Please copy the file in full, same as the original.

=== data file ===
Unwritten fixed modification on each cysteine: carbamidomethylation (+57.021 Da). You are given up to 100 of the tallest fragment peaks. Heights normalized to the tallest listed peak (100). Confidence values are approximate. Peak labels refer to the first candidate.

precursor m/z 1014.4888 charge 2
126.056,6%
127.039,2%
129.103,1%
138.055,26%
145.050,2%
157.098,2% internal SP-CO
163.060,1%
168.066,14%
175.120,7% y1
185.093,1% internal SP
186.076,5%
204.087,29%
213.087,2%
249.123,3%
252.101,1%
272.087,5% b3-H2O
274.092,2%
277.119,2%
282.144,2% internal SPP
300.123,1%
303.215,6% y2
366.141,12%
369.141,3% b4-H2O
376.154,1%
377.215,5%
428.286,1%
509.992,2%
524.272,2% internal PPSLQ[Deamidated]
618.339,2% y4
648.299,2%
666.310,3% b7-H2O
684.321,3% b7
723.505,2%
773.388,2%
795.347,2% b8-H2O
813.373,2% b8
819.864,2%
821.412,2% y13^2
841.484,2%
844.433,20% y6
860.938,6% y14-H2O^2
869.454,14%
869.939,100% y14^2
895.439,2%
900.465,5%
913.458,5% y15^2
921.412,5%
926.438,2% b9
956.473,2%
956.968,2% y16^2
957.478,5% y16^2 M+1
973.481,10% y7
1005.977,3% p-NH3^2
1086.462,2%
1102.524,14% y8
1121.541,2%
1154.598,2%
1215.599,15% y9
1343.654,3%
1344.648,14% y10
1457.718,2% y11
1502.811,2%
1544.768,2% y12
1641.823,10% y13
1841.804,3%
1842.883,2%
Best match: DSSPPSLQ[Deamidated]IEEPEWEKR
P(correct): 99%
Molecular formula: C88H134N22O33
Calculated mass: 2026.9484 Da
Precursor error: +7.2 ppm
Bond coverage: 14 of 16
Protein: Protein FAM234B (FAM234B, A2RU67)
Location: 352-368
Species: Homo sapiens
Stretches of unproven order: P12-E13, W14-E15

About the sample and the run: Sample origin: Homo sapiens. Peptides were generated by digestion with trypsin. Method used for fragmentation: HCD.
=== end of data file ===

Unwritten fixed modification on each cysteine: carbamidomethylation (+57.021 Da). You are given up to 100 of the tallest fragment peaks. Heights normalized to the tallest listed peak (100). Confidence values are approximate. Peak labels refer to the first candidate.

precursor m/z 1014.4888 charge 2
126.056,6%
127.039,2%
129.103,1%
138.055,26%
145.050,2%
157.098,2% internal SP-CO
163.060,1%
168.066,14%
175.120,7% y1
185.093,1% internal SP
186.076,5%
204.087,29%
213.087,2%
249.123,3%
252.101,1%
272.087,5% b3-H2O
274.092,2%
277.119,2%
282.144,2% internal SPP
300.123,1%
303.215,6% y2
366.141,12%
369.141,3% b4-H2O
376.154,1%
377.215,5%
428.286,1%
509.992,2%
524.272,2% internal PPSLQ[Deamidated]
618.339,2% y4
648.299,2%
666.310,3% b7-H2O
684.321,3% b7
723.505,2%
773.388,2%
795.347,2% b8-H2O
813.373,2% b8
819.864,2%
821.412,2% y13^2
841.484,2%
844.433,20% y6
860.938,6% y14-H2O^2
869.454,14%
869.939,100% y14^2
895.439,2%
900.465,5%
913.458,5% y15^2
921.412,5%
926.438,2% b9
956.473,2%
956.968,2% y16^2
957.478,5% y16^2 M+1
973.481,10% y7
1005.977,3% p-NH3^2
1086.462,2%
1102.524,14% y8
1121.541,2%
1154.598,2%
1215.599,15% y9
1343.654,3%
1344.648,14% y10
1457.718,2% y11
1502.811,2%
1544.768,2% y12
1641.823,10% y13
1841.804,3%
1842.883,2%
Best match: DSSPPSLQ[Deamidated]IEEPEWEKR
P(correct): 99%
Molecular formula: C88H134N22O33
Calculated mass: 2026.9484 Da
Precursor error: +7.2 ppm
Bond coverage: 14 of 16
Protein: Protein FAM234B (FAM234B, A2RU67)
Location: 352-368
Species: Homo sapiens
Stretches of unproven order: P12-E13, W14-E15

About the sample and the run: Sample origin: Homo sapiens. Peptides were generated by digestion with trypsin. Method used for fragmentation: HCD.